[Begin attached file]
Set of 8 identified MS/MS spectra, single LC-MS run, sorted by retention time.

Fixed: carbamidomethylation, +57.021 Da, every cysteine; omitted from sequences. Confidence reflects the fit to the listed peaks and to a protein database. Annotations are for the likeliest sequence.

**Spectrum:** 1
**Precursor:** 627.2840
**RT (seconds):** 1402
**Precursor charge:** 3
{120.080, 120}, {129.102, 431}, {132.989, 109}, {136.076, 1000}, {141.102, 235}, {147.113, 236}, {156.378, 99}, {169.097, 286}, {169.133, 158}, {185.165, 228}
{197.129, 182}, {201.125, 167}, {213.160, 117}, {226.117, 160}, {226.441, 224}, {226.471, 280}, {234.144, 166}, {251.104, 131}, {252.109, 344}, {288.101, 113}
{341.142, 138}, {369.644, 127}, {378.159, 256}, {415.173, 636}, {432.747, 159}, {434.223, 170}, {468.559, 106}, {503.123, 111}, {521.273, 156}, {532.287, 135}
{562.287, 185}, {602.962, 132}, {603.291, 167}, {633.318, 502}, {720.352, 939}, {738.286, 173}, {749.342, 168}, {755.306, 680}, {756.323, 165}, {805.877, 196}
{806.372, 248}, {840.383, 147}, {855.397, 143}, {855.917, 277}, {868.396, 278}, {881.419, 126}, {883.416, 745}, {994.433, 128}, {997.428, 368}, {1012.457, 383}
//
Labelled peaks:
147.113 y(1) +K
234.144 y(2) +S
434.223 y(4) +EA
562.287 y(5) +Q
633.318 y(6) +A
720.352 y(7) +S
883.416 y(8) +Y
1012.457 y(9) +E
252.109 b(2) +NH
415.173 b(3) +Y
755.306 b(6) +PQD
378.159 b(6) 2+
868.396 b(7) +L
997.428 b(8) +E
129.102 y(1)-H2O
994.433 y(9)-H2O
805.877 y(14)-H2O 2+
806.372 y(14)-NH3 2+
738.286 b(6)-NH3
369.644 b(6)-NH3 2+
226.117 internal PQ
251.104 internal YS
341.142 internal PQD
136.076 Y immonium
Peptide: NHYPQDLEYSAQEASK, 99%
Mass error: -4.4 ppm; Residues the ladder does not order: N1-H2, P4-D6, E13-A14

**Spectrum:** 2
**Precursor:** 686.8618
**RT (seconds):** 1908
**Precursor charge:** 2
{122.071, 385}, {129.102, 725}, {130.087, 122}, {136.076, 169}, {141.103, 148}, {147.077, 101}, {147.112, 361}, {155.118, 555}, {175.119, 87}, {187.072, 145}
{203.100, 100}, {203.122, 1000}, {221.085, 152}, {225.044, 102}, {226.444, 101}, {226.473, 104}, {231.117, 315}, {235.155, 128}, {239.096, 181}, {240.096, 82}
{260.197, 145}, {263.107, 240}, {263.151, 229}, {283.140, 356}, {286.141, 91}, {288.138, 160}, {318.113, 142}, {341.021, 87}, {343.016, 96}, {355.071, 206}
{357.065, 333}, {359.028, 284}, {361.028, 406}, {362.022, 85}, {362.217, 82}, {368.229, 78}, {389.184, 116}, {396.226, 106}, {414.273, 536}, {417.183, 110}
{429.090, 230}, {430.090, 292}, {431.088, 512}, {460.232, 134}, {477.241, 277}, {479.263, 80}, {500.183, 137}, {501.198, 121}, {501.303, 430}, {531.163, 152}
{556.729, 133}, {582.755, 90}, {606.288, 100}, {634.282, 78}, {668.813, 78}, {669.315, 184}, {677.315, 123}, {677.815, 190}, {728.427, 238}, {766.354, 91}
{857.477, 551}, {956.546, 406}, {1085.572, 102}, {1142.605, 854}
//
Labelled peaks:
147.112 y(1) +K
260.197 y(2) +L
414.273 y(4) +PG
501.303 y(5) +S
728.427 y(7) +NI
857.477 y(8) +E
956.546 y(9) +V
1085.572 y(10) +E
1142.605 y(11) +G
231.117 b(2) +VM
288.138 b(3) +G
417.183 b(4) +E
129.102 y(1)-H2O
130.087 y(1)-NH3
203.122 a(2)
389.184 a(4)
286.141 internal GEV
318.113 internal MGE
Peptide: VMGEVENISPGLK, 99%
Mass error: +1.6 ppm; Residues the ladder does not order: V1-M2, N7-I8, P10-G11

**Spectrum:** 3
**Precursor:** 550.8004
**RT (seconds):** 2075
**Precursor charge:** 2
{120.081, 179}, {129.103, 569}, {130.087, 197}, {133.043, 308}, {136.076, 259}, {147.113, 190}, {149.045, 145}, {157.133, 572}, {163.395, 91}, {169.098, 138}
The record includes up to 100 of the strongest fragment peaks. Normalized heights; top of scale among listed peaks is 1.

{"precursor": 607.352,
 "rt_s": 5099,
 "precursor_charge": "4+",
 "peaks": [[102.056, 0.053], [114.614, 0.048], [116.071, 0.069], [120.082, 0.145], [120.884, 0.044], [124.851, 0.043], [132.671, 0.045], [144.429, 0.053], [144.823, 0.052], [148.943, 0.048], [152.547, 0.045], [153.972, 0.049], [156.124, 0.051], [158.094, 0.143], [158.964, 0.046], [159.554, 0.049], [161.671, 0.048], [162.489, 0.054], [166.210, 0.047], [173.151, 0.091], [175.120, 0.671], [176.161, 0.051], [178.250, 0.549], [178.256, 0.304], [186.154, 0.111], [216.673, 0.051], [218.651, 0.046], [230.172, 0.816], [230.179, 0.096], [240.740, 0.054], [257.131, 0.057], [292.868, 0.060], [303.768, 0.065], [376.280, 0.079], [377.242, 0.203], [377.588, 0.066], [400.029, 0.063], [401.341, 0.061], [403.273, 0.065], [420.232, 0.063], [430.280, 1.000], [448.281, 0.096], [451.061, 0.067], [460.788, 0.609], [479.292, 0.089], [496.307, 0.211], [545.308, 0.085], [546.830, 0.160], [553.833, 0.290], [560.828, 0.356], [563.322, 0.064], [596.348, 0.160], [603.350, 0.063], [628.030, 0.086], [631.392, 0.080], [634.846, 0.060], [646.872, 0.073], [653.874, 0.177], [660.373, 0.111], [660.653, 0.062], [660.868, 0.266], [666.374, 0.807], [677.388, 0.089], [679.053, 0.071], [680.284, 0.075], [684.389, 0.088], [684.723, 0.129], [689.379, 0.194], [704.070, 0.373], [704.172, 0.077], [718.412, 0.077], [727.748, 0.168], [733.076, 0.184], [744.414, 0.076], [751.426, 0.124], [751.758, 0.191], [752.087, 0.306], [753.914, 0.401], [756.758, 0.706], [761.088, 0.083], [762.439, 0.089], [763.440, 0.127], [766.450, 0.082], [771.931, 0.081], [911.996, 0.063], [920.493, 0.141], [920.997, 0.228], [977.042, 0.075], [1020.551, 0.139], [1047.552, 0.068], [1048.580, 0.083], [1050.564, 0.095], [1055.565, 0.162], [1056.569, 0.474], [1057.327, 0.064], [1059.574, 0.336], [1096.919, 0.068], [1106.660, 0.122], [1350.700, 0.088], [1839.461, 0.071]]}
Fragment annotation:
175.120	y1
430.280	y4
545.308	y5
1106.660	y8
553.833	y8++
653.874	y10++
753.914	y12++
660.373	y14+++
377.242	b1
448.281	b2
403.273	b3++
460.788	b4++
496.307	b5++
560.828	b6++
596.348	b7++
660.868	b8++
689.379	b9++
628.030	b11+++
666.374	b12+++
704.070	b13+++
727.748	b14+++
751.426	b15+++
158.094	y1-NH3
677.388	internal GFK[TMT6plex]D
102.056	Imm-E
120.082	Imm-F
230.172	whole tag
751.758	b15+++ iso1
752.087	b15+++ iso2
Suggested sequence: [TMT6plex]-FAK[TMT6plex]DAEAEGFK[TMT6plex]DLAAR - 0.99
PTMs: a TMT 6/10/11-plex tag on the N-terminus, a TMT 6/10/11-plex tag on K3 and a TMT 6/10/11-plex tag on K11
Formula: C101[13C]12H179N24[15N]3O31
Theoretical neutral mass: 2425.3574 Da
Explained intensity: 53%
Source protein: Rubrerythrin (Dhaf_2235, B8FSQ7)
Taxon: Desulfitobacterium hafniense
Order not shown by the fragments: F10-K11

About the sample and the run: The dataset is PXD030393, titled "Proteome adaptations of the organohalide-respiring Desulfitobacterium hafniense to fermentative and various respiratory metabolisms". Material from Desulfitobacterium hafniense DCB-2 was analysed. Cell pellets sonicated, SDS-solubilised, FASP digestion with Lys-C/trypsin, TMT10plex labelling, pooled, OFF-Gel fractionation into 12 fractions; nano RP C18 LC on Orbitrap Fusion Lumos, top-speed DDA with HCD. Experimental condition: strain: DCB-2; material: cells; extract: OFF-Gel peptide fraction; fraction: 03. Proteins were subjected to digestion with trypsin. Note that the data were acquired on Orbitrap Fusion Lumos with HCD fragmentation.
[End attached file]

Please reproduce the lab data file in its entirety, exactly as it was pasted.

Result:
Set of 8 identified MS/MS spectra, single LC-MS run, sorted by retention time.

Fixed: carbamidomethylation, +57.021 Da, every cysteine; omitted from sequences. Confidence reflects the fit to the listed peaks and to a protein database. Annotations are for the likeliest sequence.

**Spectrum:** 1
**Precursor:** 627.2840
**RT (seconds):** 1402
**Precursor charge:** 3
{120.080, 120}, {129.102, 431}, {132.989, 109}, {136.076, 1000}, {141.102, 235}, {147.113, 236}, {156.378, 99}, {169.097, 286}, {169.133, 158}, {185.165, 228}
{197.129, 182}, {201.125, 167}, {213.160, 117}, {226.117, 160}, {226.441, 224}, {226.471, 280}, {234.144, 166}, {251.104, 131}, {252.109, 344}, {288.101, 113}
{341.142, 138}, {369.644, 127}, {378.159, 256}, {415.173, 636}, {432.747, 159}, {434.223, 170}, {468.559, 106}, {503.123, 111}, {521.273, 156}, {532.287, 135}
{562.287, 185}, {602.962, 132}, {603.291, 167}, {633.318, 502}, {720.352, 939}, {738.286, 173}, {749.342, 168}, {755.306, 680}, {756.323, 165}, {805.877, 196}
{806.372, 248}, {840.383, 147}, {855.397, 143}, {855.917, 277}, {868.396, 278}, {881.419, 126}, {883.416, 745}, {994.433, 128}, {997.428, 368}, {1012.457, 383}
//
Labelled peaks:
147.113 y(1) +K
234.144 y(2) +S
434.223 y(4) +EA
562.287 y(5) +Q
633.318 y(6) +A
720.352 y(7) +S
883.416 y(8) +Y
1012.457 y(9) +E
252.109 b(2) +NH
415.173 b(3) +Y
755.306 b(6) +PQD
378.159 b(6) 2+
868.396 b(7) +L
997.428 b(8) +E
129.102 y(1)-H2O
994.433 y(9)-H2O
805.877 y(14)-H2O 2+
806.372 y(14)-NH3 2+
738.286 b(6)-NH3
369.644 b(6)-NH3 2+
226.117 internal PQ
251.104 internal YS
341.142 internal PQD
136.076 Y immonium
Peptide: NHYPQDLEYSAQEASK, 99%
Mass error: -4.4 ppm; Residues the ladder does not order: N1-H2, P4-D6, E13-A14

**Spectrum:** 2
**Precursor:** 686.8618
**RT (seconds):** 1908
**Precursor charge:** 2
{122.071, 385}, {129.102, 725}, {130.087, 122}, {136.076, 169}, {141.103, 148}, {147.077, 101}, {147.112, 361}, {155.118, 555}, {175.119, 87}, {187.072, 145}
{203.100, 100}, {203.122, 1000}, {221.085, 152}, {225.044, 102}, {226.444, 101}, {226.473, 104}, {231.117, 315}, {235.155, 128}, {239.096, 181}, {240.096, 82}
{260.197, 145}, {263.107, 240}, {263.151, 229}, {283.140, 356}, {286.141, 91}, {288.138, 160}, {318.113, 142}, {341.021, 87}, {343.016, 96}, {355.071, 206}
{357.065, 333}, {359.028, 284}, {361.028, 406}, {362.022, 85}, {362.217, 82}, {368.229, 78}, {389.184, 116}, {396.226, 106}, {414.273, 536}, {417.183, 110}
{429.090, 230}, {430.090, 292}, {431.088, 512}, {460.232, 134}, {477.241, 277}, {479.263, 80}, {500.183, 137}, {501.198, 121}, {501.303, 430}, {531.163, 152}
{556.729, 133}, {582.755, 90}, {606.288, 100}, {634.282, 78}, {668.813, 78}, {669.315, 184}, {677.315, 123}, {677.815, 190}, {728.427, 238}, {766.354, 91}
{857.477, 551}, {956.546, 406}, {1085.572, 102}, {1142.605, 854}
//
Labelled peaks:
147.112 y(1) +K
260.197 y(2) +L
414.273 y(4) +PG
501.303 y(5) +S
728.427 y(7) +NI
857.477 y(8) +E
956.546 y(9) +V
1085.572 y(10) +E
1142.605 y(11) +G
231.117 b(2) +VM
288.138 b(3) +G
417.183 b(4) +E
129.102 y(1)-H2O
130.087 y(1)-NH3
203.122 a(2)
389.184 a(4)
286.141 internal GEV
318.113 internal MGE
Peptide: VMGEVENISPGLK, 99%
Mass error: +1.6 ppm; Residues the ladder does not order: V1-M2, N7-I8, P10-G11

**Spectrum:** 3
**Precursor:** 550.8004
**RT (seconds):** 2075
**Precursor charge:** 2
{120.081, 179}, {129.103, 569}, {130.087, 197}, {133.043, 308}, {136.076, 259}, {147.113, 190}, {149.045, 145}, {157.133, 572}, {163.395, 91}, {169.098, 138}
The record includes up to 100 of the strongest fragment peaks. Normalized heights; top of scale among listed peaks is 1.

{"precursor": 607.352,
 "rt_s": 5099,
 "precursor_charge": "4+",
 "peaks": [[102.056, 0.053], [114.614, 0.048], [116.071, 0.069], [120.082, 0.145], [120.884, 0.044], [124.851, 0.043], [132.671, 0.045], [144.429, 0.053], [144.823, 0.052], [148.943, 0.048], [152.547, 0.045], [153.972, 0.049], [156.124, 0.051], [158.094, 0.143], [158.964, 0.046], [159.554, 0.049], [161.671, 0.048], [162.489, 0.054], [166.210, 0.047], [173.151, 0.091], [175.120, 0.671], [176.161, 0.051], [178.250, 0.549], [178.256, 0.304], [186.154, 0.111], [216.673, 0.051], [218.651, 0.046], [230.172, 0.816], [230.179, 0.096], [240.740, 0.054], [257.131, 0.057], [292.868, 0.060], [303.768, 0.065], [376.280, 0.079], [377.242, 0.203], [377.588, 0.066], [400.029, 0.063], [401.341, 0.061], [403.273, 0.065], [420.232, 0.063], [430.280, 1.000], [448.281, 0.096], [451.061, 0.067], [460.788, 0.609], [479.292, 0.089], [496.307, 0.211], [545.308, 0.085], [546.830, 0.160], [553.833, 0.290], [560.828, 0.356], [563.322, 0.064], [596.348, 0.160], [603.350, 0.063], [628.030, 0.086], [631.392, 0.080], [634.846, 0.060], [646.872, 0.073], [653.874, 0.177], [660.373, 0.111], [660.653, 0.062], [660.868, 0.266], [666.374, 0.807], [677.388, 0.089], [679.053, 0.071], [680.284, 0.075], [684.389, 0.088], [684.723, 0.129], [689.379, 0.194], [704.070, 0.373], [704.172, 0.077], [718.412, 0.077], [727.748, 0.168], [733.076, 0.184], [744.414, 0.076], [751.426, 0.124], [751.758, 0.191], [752.087, 0.306], [753.914, 0.401], [756.758, 0.706], [761.088, 0.083], [762.439, 0.089], [763.440, 0.127], [766.450, 0.082], [771.931, 0.081], [911.996, 0.063], [920.493, 0.141], [920.997, 0.228], [977.042, 0.075], [1020.551, 0.139], [1047.552, 0.068], [1048.580, 0.083], [1050.564, 0.095], [1055.565, 0.162], [1056.569, 0.474], [1057.327, 0.064], [1059.574, 0.336], [1096.919, 0.068], [1106.660, 0.122], [1350.700, 0.088], [1839.461, 0.071]]}
Fragment annotation:
175.120	y1
430.280	y4
545.308	y5
1106.660	y8
553.833	y8++
653.874	y10++
753.914	y12++
660.373	y14+++
377.242	b1
448.281	b2
403.273	b3++
460.788	b4++
496.307	b5++
560.828	b6++
596.348	b7++
660.868	b8++
689.379	b9++
628.030	b11+++
666.374	b12+++
704.070	b13+++
727.748	b14+++
751.426	b15+++
158.094	y1-NH3
677.388	internal GFK[TMT6plex]D
102.056	Imm-E
120.082	Imm-F
230.172	whole tag
751.758	b15+++ iso1
752.087	b15+++ iso2
Suggested sequence: [TMT6plex]-FAK[TMT6plex]DAEAEGFK[TMT6plex]DLAAR - 0.99
PTMs: a TMT 6/10/11-plex tag on the N-terminus, a TMT 6/10/11-plex tag on K3 and a TMT 6/10/11-plex tag on K11
Formula: C101[13C]12H179N24[15N]3O31
Theoretical neutral mass: 2425.3574 Da
Explained intensity: 53%
Source protein: Rubrerythrin (Dhaf_2235, B8FSQ7)
Taxon: Desulfitobacterium hafniense
Order not shown by the fragments: F10-K11

About the sample and the run: The dataset is PXD030393, titled "Proteome adaptations of the organohalide-respiring Desulfitobacterium hafniense to fermentative and various respiratory metabolisms". Material from Desulfitobacterium hafniense DCB-2 was analysed. Cell pellets sonicated, SDS-solubilised, FASP digestion with Lys-C/trypsin, TMT10plex labelling, pooled, OFF-Gel fractionation into 12 fractions; nano RP C18 LC on Orbitrap Fusion Lumos, top-speed DDA with HCD. Experimental condition: strain: DCB-2; material: cells; extract: OFF-Gel peptide fraction; fraction: 03. Proteins were subjected to digestion with trypsin. Note that the data were acquired on Orbitrap Fusion Lumos with HCD fragmentation.